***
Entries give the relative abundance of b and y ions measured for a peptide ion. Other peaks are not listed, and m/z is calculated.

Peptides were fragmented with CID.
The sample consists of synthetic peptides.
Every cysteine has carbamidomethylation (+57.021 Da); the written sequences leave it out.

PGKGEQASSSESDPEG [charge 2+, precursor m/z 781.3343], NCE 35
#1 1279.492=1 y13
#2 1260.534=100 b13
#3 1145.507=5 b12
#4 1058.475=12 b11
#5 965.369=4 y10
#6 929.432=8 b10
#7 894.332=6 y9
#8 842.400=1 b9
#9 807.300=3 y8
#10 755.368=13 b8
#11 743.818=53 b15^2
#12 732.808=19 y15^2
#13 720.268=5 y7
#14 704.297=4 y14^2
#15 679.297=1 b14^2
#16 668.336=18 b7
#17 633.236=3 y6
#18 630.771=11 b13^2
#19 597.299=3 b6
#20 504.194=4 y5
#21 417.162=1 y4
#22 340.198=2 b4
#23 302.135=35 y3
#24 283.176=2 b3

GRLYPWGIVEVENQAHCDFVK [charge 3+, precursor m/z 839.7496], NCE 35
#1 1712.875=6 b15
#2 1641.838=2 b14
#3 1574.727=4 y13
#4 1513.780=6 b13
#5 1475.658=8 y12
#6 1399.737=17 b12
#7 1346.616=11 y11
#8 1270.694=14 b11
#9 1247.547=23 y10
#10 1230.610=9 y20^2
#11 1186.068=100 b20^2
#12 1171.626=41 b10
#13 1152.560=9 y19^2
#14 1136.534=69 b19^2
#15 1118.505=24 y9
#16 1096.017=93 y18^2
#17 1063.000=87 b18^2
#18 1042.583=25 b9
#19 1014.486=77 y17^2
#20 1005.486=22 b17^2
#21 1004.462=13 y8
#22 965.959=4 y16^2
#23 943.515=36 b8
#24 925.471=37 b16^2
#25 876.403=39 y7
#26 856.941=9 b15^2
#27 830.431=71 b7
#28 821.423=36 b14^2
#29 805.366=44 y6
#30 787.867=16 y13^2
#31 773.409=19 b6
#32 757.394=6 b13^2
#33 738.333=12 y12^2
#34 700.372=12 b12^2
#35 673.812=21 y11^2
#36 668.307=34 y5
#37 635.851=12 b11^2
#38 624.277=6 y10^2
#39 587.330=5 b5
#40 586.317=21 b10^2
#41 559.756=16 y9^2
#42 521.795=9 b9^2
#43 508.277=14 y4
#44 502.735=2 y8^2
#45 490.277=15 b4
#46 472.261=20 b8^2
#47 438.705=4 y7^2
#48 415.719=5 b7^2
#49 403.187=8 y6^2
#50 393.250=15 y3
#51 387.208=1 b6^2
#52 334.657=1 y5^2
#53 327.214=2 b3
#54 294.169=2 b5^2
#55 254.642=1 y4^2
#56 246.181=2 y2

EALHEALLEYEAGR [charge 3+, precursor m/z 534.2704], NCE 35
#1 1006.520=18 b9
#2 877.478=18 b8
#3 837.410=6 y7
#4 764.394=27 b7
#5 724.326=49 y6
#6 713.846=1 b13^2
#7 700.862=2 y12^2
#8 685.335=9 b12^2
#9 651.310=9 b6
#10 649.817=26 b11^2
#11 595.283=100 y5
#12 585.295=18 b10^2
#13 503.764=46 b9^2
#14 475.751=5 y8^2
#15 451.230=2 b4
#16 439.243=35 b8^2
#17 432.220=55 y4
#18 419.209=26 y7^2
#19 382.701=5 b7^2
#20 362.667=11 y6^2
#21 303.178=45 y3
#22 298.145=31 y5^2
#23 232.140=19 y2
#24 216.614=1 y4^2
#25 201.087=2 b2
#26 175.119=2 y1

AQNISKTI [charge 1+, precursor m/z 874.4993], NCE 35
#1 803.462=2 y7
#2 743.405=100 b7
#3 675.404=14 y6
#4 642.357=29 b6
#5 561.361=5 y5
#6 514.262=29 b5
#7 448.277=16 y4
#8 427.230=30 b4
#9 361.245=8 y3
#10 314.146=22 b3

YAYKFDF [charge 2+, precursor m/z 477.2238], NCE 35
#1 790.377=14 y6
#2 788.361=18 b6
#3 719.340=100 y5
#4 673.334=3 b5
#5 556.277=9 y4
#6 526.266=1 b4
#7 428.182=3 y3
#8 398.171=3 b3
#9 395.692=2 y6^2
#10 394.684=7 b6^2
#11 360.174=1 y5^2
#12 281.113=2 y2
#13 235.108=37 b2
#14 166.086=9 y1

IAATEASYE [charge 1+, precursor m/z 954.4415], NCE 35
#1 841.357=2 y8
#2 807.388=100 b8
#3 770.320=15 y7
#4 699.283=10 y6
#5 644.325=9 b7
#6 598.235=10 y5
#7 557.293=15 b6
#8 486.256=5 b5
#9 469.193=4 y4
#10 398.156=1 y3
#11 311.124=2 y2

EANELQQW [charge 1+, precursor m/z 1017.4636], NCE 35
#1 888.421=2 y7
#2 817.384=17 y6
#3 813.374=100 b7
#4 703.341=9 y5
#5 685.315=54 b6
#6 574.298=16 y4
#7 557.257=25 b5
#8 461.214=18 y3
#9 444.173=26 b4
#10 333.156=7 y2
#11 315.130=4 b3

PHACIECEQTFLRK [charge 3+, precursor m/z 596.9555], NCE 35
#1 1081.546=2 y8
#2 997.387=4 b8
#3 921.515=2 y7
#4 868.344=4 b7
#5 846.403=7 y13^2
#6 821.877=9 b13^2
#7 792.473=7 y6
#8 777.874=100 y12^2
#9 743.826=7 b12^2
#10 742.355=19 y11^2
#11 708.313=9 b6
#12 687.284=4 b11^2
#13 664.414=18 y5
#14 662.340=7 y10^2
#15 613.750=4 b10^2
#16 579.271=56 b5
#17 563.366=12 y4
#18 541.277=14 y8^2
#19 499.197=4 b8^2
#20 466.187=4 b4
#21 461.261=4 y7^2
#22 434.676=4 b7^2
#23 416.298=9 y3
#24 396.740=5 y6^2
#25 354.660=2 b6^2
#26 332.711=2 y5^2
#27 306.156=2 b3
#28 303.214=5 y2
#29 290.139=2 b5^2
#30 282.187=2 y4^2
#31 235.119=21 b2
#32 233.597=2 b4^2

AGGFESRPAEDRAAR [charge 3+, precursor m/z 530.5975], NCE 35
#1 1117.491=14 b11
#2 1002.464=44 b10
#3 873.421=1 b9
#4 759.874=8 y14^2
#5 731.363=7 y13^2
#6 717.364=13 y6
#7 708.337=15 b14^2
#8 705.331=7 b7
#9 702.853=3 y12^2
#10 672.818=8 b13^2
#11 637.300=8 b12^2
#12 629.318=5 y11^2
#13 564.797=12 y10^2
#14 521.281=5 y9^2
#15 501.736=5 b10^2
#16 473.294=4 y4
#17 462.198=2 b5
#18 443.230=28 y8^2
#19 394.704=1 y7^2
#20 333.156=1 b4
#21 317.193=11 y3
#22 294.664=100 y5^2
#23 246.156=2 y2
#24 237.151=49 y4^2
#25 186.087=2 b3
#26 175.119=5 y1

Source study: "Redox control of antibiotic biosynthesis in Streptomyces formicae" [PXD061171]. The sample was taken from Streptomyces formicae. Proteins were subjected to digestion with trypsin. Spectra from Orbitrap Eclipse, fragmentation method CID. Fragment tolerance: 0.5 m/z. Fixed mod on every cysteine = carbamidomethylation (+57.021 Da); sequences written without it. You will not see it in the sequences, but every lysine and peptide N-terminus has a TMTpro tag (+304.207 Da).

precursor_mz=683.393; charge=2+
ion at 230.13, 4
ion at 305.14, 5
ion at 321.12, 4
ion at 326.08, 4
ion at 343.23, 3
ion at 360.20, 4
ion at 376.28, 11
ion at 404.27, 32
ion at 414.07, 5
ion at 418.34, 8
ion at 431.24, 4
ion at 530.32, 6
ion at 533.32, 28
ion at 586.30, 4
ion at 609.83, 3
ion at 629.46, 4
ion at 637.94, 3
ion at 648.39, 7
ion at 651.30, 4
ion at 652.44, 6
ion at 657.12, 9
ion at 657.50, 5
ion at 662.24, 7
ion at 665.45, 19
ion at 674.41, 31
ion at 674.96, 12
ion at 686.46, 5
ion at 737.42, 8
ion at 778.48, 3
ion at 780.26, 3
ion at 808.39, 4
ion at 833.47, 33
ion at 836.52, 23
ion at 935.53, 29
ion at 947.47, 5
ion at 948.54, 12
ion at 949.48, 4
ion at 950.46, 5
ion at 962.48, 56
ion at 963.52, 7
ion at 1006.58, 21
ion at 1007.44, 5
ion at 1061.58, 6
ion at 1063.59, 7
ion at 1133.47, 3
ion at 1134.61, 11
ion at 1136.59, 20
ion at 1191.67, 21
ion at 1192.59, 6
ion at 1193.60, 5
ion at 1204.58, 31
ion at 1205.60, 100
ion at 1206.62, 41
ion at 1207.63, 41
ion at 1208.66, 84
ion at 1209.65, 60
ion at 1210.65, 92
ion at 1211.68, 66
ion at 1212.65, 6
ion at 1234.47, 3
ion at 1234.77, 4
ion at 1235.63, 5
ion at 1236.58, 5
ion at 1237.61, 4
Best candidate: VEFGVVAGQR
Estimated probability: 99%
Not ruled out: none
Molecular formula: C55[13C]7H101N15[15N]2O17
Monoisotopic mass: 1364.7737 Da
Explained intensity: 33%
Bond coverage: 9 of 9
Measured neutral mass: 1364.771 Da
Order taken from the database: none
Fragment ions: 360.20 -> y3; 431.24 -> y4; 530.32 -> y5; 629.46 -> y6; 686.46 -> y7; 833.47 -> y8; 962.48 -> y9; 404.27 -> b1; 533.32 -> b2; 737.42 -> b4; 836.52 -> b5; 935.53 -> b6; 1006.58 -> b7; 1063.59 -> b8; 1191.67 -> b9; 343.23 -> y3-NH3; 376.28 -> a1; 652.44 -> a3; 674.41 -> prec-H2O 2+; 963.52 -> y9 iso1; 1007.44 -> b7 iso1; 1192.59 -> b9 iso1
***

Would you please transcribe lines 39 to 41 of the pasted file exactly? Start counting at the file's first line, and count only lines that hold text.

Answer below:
#9 1247.547=23 y10
#10 1230.610=9 y20^2
#11 1186.068=100 b20^2